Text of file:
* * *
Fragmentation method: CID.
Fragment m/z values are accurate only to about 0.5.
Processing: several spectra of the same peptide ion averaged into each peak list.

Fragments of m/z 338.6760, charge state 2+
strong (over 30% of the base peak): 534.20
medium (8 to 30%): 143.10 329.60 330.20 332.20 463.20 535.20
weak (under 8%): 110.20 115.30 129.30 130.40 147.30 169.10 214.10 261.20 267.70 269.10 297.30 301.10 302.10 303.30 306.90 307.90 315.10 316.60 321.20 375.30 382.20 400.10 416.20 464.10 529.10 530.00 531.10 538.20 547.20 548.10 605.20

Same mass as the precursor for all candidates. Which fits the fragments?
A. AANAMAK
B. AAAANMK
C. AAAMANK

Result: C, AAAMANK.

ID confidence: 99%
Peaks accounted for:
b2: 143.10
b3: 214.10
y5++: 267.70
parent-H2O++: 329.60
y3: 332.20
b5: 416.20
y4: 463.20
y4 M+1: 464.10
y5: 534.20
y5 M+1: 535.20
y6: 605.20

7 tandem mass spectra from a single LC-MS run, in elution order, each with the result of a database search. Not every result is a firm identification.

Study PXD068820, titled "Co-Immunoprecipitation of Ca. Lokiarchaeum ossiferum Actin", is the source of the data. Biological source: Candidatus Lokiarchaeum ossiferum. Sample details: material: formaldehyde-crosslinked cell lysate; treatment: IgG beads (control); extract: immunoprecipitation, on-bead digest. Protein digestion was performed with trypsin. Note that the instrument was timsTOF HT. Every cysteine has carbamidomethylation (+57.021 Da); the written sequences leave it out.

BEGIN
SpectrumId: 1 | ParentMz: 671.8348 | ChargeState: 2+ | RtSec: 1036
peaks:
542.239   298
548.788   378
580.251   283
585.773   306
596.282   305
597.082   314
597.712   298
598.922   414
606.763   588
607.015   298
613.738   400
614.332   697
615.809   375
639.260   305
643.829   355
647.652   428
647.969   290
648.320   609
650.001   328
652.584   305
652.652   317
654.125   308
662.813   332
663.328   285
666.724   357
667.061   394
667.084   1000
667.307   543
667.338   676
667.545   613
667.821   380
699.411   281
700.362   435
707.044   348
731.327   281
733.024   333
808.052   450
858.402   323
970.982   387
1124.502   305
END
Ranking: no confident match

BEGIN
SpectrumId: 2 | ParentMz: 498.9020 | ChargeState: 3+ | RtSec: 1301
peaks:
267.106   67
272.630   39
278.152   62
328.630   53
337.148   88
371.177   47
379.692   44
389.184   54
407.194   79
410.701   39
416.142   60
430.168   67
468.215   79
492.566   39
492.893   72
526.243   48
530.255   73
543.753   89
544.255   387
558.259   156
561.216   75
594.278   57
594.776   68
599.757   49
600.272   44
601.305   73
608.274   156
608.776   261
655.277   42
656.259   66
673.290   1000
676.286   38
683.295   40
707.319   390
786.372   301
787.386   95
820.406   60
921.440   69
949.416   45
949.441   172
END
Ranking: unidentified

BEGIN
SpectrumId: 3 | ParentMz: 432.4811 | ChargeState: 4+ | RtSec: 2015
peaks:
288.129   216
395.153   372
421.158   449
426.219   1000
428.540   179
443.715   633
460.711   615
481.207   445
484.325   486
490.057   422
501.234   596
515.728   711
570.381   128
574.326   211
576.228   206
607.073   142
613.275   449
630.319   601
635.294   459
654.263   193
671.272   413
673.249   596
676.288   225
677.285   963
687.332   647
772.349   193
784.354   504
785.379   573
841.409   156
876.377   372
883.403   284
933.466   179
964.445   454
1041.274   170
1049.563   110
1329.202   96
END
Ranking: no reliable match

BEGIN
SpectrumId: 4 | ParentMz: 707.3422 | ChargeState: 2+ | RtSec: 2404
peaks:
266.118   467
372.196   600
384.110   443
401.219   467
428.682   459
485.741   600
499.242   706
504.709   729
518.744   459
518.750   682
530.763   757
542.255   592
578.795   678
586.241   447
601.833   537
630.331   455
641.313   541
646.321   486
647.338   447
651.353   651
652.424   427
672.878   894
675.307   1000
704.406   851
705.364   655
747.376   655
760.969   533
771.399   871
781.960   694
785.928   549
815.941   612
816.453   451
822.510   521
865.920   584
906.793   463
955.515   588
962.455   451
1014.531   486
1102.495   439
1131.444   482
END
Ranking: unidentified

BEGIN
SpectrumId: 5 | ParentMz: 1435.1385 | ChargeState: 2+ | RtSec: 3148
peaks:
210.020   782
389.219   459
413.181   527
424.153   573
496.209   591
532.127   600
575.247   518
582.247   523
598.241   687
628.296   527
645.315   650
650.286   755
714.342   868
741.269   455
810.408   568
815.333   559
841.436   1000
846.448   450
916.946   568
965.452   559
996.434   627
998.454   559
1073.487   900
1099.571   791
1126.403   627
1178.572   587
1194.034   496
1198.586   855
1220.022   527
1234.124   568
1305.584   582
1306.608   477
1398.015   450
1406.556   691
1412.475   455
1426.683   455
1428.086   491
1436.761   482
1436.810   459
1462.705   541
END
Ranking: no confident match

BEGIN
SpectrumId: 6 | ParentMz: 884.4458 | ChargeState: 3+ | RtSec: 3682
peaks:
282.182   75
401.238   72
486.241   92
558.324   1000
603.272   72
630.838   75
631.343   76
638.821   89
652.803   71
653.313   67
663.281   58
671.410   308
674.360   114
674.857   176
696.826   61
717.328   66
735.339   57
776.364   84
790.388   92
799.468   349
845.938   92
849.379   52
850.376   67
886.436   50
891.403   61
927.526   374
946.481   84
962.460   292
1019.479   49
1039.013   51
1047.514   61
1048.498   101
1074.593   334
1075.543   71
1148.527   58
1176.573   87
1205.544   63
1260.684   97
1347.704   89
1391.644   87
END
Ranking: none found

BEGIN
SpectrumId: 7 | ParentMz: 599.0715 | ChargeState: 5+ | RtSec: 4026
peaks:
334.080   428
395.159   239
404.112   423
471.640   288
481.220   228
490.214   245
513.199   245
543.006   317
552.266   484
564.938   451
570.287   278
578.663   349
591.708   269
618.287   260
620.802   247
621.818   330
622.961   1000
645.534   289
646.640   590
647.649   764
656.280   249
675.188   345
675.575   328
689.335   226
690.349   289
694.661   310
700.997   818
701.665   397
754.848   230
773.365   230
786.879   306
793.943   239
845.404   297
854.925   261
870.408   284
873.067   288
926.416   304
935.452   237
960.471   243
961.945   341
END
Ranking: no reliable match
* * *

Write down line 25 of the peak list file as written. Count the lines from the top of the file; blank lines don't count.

y6: 605.20